Looking back over this paper, this is the kind of work that I could be truly proud of in philosophy. It really checked all of my boxes for what I liked in philosophical writing. It works through the problems in another philosopher's work, but builds on it as well; it advances a novel concept, in this case a new kind of verisimilitude than what we talk about in logic; and it has a sort of comical readability in forming intuitive examples.

Philosophy can be dry but really good papers in philosophy will find a weirdly intuitive, even gripping readability. When I was trying to write good philosophy I was always working on performing that aspect of philosophy in my writing. This was one of my last papers in philosophy and, like a lot of the writing I did at the very end of my philosophical career finally hit the mark I was aiming at for years in the discipline.

In the issue of the aesthetic values of copies and originals there may be differences between the aesthetic properties of originals and perfect copies which bear on an artwork’s overall value. Against Meiland, I believe it is faulty and less descriptive to give an account of copies where there is not some kind of difference about aesthetic properties compared to originals, but one which cannot be detected by whatever our aesthetic sense is. Carving out originality as a property the way that Meiland does is problematic. He does not recognize originality as an integral part of an artwork, and as being peculiar to original works. I will describe verisimilitude as an aesthetic property of copies distinct from originals. I should like to make it clear that I am not using verisimilitude in the traditional way--I mean verisimilitude in the sense of appearing authentic or as the genuine article. But I feel that ‘verisimilitude’ carries a weight which mere ‘likeness’ or ‘similarity’ may lack. In short, I agree with Meiland’s conclusions about aesthetic values being maintained but I argue that there are aesthetic properties which need further description in cases of copies. There are differences in aesthetic properties between originals and perfect copies. I will provide an account of how the difference can exist and be imperceptible, but it does not mean that the aesthetic value between originals and perfect copies is different. In certain contexts the difference between originals and copies will be only uncanny.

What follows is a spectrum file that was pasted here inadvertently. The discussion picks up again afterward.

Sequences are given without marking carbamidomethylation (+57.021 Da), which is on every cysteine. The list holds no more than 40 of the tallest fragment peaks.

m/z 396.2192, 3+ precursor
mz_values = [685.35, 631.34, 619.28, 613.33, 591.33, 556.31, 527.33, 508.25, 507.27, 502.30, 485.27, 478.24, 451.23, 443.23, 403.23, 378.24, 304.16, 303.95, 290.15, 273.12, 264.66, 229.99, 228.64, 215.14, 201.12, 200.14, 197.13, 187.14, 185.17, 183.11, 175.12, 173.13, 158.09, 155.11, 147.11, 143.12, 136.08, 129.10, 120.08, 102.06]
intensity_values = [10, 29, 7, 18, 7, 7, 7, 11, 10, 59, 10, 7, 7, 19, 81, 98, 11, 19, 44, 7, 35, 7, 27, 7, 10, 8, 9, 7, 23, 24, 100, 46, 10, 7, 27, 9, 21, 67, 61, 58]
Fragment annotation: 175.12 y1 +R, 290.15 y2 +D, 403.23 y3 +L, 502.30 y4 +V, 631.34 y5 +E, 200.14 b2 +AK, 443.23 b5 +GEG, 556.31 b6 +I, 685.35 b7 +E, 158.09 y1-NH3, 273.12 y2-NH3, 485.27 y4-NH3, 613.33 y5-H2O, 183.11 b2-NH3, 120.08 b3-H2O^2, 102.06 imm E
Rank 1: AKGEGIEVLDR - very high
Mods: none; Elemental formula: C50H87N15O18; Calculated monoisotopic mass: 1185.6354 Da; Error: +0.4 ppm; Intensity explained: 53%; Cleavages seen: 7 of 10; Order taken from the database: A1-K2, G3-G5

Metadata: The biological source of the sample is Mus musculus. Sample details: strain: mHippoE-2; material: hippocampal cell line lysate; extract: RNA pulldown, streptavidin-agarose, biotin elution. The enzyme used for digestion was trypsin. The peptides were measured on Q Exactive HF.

Meiland asks if copies have less aesthetic value than originals.[1] He finds the answer to be no, because perfect copies differ in no way from originals and therefore express the same work.[2] But copies do differ from originals in the way that they are not original, and originality is a property of artworks. Meiland gives some short shrift to originality despite identifying it. He explains that perfect copies express the originality of the original works, distinct from the creativity of the artist. So originality is determined to be this property of the work which is closely tied with the artists vision and even how we come to understand the importance of a work over time.[3] But for him it is a property which is equally expressible in copies. To give this account of originality is a mistake.